Julie Dunn--mother, lawyer and Girl Scout troop leader-- doesn't have time to think about what she's cooking for dinner.
So she turns to one of the hottest products at supermarkets in recent years-- salad-in-a-bag--and has an instant cure for the dinner-time blues.
"It's a matter of dumping the bag of salad into a bowl and serving it," said the 40-year-old New Yorker. "For people on the go, you can't beat it."
Pre-cut, pre-washed packaged greens are making a splash around the country. Sales jumped from about $80 million in 1989 to over $600 million last year, and industry watchers predict that number will near $1 billion by the end of the decade.
"It is definitely the darling of the produce department," said Kathy Means, spokeswoman for the Produce Marketing Assn., a Wilmington, Del.-based trade group for the fresh fruit and vegetable industry. "It's a good value, very handy and tastes good."
Bagged salads have long been popular in the food service business, with vats of shredded iceberg lettuce, carrots and red cabbage staples at many restaurants.
In the early 1980s, several produce manufacturers tried to take a similar product to the mass market, but the concept didn't sell. Many consumers were wary of the freshness of such salads.
Then, in 1989, manufacturers gave the idea another try, test-marketing packaged greens at selected stores. Sales were slow at first but began picking up in the early '90s.
Much of the renewed interest came from an improved product that stayed fresher for a longer period of time, thanks to the development of breathable bags that allowed oxygen and carbon dioxide to circulate. Previously, the packaging suffocated the greens, making them wilt quickly.
In addition, stores moved the greens from produce bins into special refrigerated cases that control the temperature at about 40 degrees or below and helped secure a longer shelf life.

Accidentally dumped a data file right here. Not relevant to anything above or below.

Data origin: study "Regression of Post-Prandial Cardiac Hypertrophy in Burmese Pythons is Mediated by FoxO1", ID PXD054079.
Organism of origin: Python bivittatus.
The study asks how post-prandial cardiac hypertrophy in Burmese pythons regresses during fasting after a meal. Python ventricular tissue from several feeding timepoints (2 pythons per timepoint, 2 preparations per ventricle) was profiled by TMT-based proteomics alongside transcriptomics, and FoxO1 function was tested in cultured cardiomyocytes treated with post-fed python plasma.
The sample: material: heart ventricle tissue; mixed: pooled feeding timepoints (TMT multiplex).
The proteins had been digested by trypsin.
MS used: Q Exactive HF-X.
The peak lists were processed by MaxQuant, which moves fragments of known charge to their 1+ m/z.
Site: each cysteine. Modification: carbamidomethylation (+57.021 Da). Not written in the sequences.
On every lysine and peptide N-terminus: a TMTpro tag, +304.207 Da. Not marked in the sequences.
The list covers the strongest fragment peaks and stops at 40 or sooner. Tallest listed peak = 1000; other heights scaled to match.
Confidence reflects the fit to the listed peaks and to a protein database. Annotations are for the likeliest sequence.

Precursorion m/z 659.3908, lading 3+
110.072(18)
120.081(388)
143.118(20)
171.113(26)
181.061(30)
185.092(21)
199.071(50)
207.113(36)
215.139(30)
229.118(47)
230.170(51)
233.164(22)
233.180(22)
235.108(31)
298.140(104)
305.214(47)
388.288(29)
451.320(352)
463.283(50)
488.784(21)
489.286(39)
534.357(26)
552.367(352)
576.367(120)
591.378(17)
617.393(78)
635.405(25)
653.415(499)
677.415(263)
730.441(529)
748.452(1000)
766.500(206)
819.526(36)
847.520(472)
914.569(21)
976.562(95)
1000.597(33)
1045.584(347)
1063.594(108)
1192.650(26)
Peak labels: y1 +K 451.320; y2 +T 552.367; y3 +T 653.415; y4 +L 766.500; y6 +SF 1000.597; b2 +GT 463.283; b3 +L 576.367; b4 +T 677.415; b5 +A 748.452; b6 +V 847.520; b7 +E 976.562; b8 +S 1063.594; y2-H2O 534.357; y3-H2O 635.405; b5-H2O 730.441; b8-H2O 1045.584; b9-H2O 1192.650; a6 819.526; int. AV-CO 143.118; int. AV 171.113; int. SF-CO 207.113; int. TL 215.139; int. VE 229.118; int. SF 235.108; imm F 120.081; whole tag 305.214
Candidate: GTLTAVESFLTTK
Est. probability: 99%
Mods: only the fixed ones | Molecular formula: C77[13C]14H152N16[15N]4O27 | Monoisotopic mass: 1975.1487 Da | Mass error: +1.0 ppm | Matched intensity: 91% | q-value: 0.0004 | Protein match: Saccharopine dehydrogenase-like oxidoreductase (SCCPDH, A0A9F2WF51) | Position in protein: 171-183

"The technology originally was not adequate and people had been burned because the salads didn't stay fresh," said Steve Taylor, chairman and chief executive officer of Fresh Express Inc. in Salinas, Calif. "We've now developed a system that can keep the products fresh for days."
As market interest grew, more manufacturers joined the trend with new salad combinations, from classic iceberg to exotic organic blends.
In the last year, the product was taken even further--some of the salads come with dressing, croutons and cheese.
"We've got Caesar, spinach bacon, Oriental and lots more,' said Donna Skidmore, manager of Dole Foods Co. Inc. food center in Westlake Village, Calif. "Customers are always looking for different things to try."
Still, there are consumers who won't touch the prepackaged salads.
"It's expensive," said Doreen Smith, a 37-year-old mother in New York. "Compared to a head of iceberg, it's about a buck more."
A bag of the salad costs anywhere from about $1.40 to over $3, depending on the area of the country and type of salad purchased. Those with dressing and condiments are more pricey than the standard lettuce combinations.
Manufacturers argue that the product is cost-effective and actually less expensive than buying all the ingredients separately.
"I say that these salads are a tremendous value to the consumer," said Robert Bildner, operating partner for Andy Boy Associates in Parsippany, N.J., which started selling 17 varieties of the bagged salads in January. "They're much more economical and nutritious than most the fast food around today."
Supermarkets including Albertson's, Kroger and New York's D'Agostino have noted the growing popularity of the packaged greens and set up new, prominent displays.
"By the year 2000, it's likely this stuff will represent 25% of all produce sales," said Bildner, who also distributes packaged greens from a variety of brands to 200 supermarkets in the New York area. "That's incredible when you think where it was 10 years ago."